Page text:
BUENOS AIRES — Places speak through their names, and the stories of their foundational origins constitute an intangible heritage as significant as any famous building or monument.
Toponymy is the study of place names and their origins, the relationship, in other words, between a place and its name. And names often give us information on a site's remotest past. We're not talking here about major urban centers that, like Lutetia/Paris and Londinium/London, obviously began as Roman settlements. This is about later cities, places that developed after the disorders that followed the fall of the Western Roman Empire in the late fifth century, when people took refuge in the countryside and abandoned efforts to build settlements that could have grown into cities.
The collapse of the empire nearly provoked the end of city life for a good part of the Middle Ages, even if the situation began to improve from the 11th and 12th centuries as settlements emerged around political, economic or religious entities such as the castles of feudal lords and monarchs, abbeys and monasteries, or at trading crossroads and staging posts. In all these cases fortified walls were an indication of endemic insecurity and of how life was determined by being inside or outside those walls.
In this period the difference between the settlements emerging respectively to house the "middle" or trading classes, the future bourgeoisie, and those tied to fortresses (castrum in Latin) would start to reflect in their names. Thus the appearance of suffixes or prefixes like "burg", "chester" or "borough" in Central Europe and England, as in Manchester, Chesterfield, Rochester, Newborough, Strasbourg, Freiburg or Hamburg. Or in Italy "borgo", in towns like Borghetto, Borgo dell Anime, Borgo di Vilanova.
Strasbourg — Photo: Nicolas Vollmer
Examples in Spain include Burgos, Castrillón, Castro Urdiales. In France, we see them in places like Cherbourg, Montebourg or Castres. The components of these place names are also at the root of so many surnames, like Castro, Borges, Burgess, Borghi, Borghese, Oldenburg, Borgia (Borja in Spanish), Bohórquez or Bourgeois among others.
And in Argentina? Toponymy has worked differently on this continent, as most New World names arrived with the colonizers and thus date back no later than about 500 years. Where pre-Columbian names persist, we have information about a site's indigenous past or the native name given to a natural feature. In the Buenos Aires province for example, we have the district of Quilmes south of downtown Buenos Aires, named after the Quilmes or Kilme tribe of the Diaguita Nation that inhabited large parts of the Southern Cone.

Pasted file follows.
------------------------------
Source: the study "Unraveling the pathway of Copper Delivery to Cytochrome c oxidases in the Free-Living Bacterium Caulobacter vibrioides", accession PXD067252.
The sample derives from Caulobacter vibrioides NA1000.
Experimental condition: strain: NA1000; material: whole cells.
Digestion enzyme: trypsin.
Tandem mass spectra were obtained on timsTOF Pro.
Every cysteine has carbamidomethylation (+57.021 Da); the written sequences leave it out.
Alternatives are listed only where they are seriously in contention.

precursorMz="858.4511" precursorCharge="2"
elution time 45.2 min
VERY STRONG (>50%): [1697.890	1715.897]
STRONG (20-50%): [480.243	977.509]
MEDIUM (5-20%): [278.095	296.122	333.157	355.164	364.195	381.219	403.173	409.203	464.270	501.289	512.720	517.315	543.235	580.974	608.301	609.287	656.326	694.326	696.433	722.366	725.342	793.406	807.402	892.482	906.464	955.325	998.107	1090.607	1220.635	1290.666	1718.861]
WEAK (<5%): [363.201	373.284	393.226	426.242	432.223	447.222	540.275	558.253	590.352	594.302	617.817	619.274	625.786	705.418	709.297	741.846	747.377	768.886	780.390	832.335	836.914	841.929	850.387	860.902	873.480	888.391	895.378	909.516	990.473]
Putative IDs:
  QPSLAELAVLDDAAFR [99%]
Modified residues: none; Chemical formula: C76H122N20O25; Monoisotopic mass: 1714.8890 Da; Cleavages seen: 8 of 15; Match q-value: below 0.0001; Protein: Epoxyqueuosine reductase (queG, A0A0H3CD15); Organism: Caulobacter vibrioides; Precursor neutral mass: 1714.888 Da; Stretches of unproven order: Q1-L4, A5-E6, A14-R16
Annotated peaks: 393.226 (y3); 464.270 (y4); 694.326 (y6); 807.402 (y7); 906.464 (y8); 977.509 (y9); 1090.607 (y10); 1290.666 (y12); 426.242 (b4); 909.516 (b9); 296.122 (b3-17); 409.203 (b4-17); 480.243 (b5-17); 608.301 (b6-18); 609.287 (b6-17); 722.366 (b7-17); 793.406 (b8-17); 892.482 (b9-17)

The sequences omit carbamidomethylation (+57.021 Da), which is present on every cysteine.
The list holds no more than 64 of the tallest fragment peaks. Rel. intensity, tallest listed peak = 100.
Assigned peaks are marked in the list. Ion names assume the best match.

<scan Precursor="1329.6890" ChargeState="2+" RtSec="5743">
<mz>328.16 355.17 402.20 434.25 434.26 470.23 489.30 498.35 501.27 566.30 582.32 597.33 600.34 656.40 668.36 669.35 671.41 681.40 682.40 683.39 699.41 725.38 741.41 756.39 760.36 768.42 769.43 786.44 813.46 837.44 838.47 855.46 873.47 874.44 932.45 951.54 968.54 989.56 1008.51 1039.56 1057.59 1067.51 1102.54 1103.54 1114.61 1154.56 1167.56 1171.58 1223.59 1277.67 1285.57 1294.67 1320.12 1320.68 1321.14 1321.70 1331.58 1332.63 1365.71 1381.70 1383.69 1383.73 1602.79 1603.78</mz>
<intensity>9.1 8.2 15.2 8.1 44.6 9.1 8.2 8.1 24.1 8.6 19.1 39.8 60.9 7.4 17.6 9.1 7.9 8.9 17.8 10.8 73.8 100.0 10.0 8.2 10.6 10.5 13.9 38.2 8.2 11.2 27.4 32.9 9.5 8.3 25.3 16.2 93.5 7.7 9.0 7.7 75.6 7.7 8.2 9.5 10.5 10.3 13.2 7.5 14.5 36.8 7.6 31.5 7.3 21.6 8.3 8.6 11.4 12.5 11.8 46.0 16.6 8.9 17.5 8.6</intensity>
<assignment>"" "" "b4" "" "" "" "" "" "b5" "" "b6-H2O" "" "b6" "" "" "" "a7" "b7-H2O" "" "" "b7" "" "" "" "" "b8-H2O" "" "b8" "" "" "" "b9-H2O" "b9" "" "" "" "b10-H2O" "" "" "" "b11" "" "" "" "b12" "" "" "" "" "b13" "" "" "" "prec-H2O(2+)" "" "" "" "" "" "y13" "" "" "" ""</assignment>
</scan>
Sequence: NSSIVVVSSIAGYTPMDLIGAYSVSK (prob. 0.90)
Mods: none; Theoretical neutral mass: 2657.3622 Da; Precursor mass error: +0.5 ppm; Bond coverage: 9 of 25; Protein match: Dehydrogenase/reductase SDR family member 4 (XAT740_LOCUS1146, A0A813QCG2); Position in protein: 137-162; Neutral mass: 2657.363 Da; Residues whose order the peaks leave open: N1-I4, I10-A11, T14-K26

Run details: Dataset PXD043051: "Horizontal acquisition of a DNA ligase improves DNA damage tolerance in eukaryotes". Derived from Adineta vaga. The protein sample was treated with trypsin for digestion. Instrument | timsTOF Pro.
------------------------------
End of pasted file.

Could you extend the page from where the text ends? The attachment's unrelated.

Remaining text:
This particular name bears witness to the group's resistance, over the course of 130 years, to the Spanish conquerors. When the tribe's "pucará" (fortress) was found, between present-day Tucumán and Salta, in northwestern Argentina, the Spanish took the vindictive step of force-marching the fort's defenders across the country toward Buenos Aires. The action was meant to serve as a warning and lesson to other would-be resisters. By the time they stopped, in what came to be known as Quilmes, the few surviving captives had walked some 1,300 kilometers. Many of those died soon after, in part because of the muggy climate that so differs from to their desert homeland.
And to think that most people know the word Quilmes for an entirely different reason: as the name of Argentina's top selling beer.
Russia has decided to cut off relations with the Western military alliance. But Moscow says it was NATO who really wanted the break based on its own internal rationale.
MOSCOW — The Russian Foreign Ministry's announcement that the country's permanent representation to NATO would be shut down for an indefinite period is a major development. But from Moscow's viewpoint, there was little alternative.